Republican state lawmakers continue to focus on school safety more than changes to gun laws after the mass shooting at Robb Elementary School in Uvalde – and starting this fall at Texas’ public schools, the state will start implementing what it’s calling “random intruder detection audits.”
A Texas State University group called the Texas School Safety Center has been tasked by Gov. Greg Abbott to go to schools around the state and check for weak access points to enter the building, said Kate McGee, a higher education reporter for the Texas Tribune.
“The center is really emphasizing that these are not going to be people simulating some kind of active threat, but they are going to just try and get in,” McGee said. “And they’re going to train them to be able to do this so it doesn’t create alarm or hysteria.”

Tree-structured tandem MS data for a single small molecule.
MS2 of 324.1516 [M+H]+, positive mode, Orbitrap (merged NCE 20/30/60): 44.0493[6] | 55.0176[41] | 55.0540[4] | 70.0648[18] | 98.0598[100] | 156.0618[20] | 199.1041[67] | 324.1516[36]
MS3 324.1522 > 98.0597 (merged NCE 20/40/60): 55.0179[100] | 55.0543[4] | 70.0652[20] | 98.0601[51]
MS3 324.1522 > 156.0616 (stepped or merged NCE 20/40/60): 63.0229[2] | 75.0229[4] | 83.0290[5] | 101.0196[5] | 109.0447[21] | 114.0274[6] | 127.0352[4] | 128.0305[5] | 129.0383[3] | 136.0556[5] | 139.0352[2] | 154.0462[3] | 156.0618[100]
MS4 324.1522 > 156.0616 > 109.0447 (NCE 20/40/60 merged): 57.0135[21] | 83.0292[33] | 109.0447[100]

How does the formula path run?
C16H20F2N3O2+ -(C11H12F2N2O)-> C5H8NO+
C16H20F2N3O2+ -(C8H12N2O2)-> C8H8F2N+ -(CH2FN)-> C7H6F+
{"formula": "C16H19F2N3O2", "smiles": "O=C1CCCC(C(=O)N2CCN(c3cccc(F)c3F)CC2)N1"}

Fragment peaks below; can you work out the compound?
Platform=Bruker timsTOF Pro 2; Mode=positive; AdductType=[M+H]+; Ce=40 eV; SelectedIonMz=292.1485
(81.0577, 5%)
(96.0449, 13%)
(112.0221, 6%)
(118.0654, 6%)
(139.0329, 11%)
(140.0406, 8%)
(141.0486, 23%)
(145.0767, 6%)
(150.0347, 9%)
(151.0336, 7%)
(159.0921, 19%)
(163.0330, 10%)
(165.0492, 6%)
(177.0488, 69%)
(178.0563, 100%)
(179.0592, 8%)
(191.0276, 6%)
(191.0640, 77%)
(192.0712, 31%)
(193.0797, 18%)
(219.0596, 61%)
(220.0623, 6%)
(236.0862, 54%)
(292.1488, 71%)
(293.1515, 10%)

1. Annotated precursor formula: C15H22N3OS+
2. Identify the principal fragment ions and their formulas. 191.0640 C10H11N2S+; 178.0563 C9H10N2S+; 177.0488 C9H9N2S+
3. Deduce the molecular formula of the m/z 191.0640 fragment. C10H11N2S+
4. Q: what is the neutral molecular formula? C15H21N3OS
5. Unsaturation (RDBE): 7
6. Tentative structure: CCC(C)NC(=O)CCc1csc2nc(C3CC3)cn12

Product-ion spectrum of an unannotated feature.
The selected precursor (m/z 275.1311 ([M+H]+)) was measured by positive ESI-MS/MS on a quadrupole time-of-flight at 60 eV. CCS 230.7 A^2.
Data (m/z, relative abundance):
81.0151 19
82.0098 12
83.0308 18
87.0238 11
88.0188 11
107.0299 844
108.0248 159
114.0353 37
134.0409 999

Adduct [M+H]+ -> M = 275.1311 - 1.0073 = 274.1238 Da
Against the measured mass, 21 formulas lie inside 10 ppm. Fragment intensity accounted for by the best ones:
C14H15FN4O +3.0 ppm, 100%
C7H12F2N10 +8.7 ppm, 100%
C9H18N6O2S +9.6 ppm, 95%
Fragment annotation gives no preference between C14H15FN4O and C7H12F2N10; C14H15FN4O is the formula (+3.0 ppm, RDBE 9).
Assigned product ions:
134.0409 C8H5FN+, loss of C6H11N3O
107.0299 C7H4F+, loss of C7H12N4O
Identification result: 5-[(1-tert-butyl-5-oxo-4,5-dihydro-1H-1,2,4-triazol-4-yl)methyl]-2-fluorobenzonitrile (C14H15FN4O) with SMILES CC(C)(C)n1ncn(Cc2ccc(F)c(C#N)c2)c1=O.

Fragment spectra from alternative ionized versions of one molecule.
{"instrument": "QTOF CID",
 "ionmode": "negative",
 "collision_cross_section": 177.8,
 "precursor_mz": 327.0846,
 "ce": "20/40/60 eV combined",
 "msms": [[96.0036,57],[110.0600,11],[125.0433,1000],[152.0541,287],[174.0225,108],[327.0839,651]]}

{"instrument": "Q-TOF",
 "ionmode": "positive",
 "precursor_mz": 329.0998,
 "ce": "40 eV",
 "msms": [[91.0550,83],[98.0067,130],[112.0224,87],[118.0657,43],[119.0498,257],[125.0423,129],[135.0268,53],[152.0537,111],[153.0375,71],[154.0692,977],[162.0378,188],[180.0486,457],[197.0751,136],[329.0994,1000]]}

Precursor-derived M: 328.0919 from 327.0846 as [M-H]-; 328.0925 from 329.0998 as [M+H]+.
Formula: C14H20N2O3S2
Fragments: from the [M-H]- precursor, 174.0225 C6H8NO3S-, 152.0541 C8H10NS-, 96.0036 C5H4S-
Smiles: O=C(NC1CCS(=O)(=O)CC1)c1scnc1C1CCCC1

McGee said that local law enforcement and district officials will know if the audits are coming in a particular week or day but that individual school campuses will receive no warning.
“That has a lot of education advocates, teacher groups worried because, you know, a given student or classroom or teacher might see someone trying to get into a back door and not know who that person is and might negatively react,” McGee said.
“You know, we have schools around the state that have school marshals – people who can carry weapons on campus. And the question is, could this be an issue if no one on the campus is aware that this kind of audit might be happening and might cause some kind of actual accident?”
Though research has not shown that hardening schools has reduced gun violence, McGee said, intruder attempts are a strategy that some schools have previously taken on an individual basis. Now that the governor has asked the school safety center to do them more broadly across the state, additional staff will be trained this summer to begin audits in September, with a goal of hitting 100% of districts and about 75% of campuses by the end of 2022-2023 school year.